Visual Tour: 20 Things You Won't Like About Windows Vista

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13. Network settings user experience went backwards.

In Vista it takes seven clicks to open the Network Connection Properties dialog to display the network stack. In Windows XP, the same feat took four clicks. Making it harder to find things is never good user-interface design. Burying a dialog or control page because people can get themselves into trouble is also not good design. If you want to prevent someone from using something, make them authenticate and tell them this is an "advanced" feature that can get them into trouble. Moreover, if you want to prevent neophytes from accessing the network stack, make the network run well enough that they never have to.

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Managing Network Connections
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12. Too many Network Control Panel applets, wizards and dialogs.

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The Network File and Printer Sharing dialog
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There are now four separate Control Panel items -- Network Center, Network File and Printer Sharing, Network List and Network Map -- plus the Network desktop icon, which let you access other computers on the network. But that's not all. There's also "Connect to a network," "Set up a connection or network" (which offers five separate wizards), "Add a device to the network" and "Manage network connections" (giving you access to network icons and the network stack). While many of the new tools have merit individually, collectively they don't hang together, and the user has little sense of process or where to go next. Network Connections is the central point. But the routine is broken and the logic behind the changes isn't self-evident.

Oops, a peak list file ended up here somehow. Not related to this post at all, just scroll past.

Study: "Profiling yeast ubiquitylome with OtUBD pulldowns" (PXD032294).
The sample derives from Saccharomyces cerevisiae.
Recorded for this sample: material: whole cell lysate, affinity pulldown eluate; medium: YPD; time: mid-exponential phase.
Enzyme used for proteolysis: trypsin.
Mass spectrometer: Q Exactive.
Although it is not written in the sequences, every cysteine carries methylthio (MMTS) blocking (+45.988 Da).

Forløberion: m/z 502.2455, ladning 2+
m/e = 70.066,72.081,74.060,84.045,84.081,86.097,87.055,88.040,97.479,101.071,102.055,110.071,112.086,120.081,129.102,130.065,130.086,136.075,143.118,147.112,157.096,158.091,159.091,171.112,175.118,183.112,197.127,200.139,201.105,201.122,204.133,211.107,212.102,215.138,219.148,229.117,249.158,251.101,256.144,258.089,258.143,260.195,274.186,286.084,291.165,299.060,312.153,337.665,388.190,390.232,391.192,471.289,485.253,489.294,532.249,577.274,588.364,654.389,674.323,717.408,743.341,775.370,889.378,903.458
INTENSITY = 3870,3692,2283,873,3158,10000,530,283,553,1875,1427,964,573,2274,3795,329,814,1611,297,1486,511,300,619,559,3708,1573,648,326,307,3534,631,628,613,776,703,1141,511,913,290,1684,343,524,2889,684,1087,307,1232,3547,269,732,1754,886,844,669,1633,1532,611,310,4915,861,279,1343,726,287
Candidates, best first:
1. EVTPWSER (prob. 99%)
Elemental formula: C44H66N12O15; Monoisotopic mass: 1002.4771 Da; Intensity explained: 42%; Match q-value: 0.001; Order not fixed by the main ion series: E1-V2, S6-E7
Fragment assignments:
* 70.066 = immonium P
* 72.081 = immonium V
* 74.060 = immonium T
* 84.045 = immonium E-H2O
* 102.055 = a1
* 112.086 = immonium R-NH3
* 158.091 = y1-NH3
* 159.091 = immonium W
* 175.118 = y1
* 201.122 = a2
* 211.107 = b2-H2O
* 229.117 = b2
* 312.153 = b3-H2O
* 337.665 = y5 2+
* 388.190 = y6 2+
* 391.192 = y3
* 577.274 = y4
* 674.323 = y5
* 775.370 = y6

11. Display settings have changed for no apparently good reason.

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Personalization, the replacement for Desktop Properties.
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The Display Control Panel, which was conveniently accessed by right-clicking the desktop and choosing Properties in previous versions of Windows, is like the Scarecrow in the Wizard of Oz. Pieces of it are here, there everywhere.

Previously, a neat tabbed dialog handled Themes, Desktop (including desktop icons), Screensaver, Appearance customizations and video card/monitor settings such as resolution and color depth. Apparently, that was too difficult for newbies to grasp. Vista offers the new "Personalization" Control Panel, which bewilderingly places some items on the left side as hyperlinks and others as major settings areas on the right with icons, larger headings and descriptive text. As if the tabbed dialog didn't have enough stuff, Personalization adds Sound Effects and Mouse Pointers. It sounds like it's a good organization, but the net effect is that there are more clicks and more clicking around to find the settings that were once clustered together -- where they belong. Of all the makeovers in Vista, this isn't the worst one. But it is the first one you'll likely notice and be less than thrilled about.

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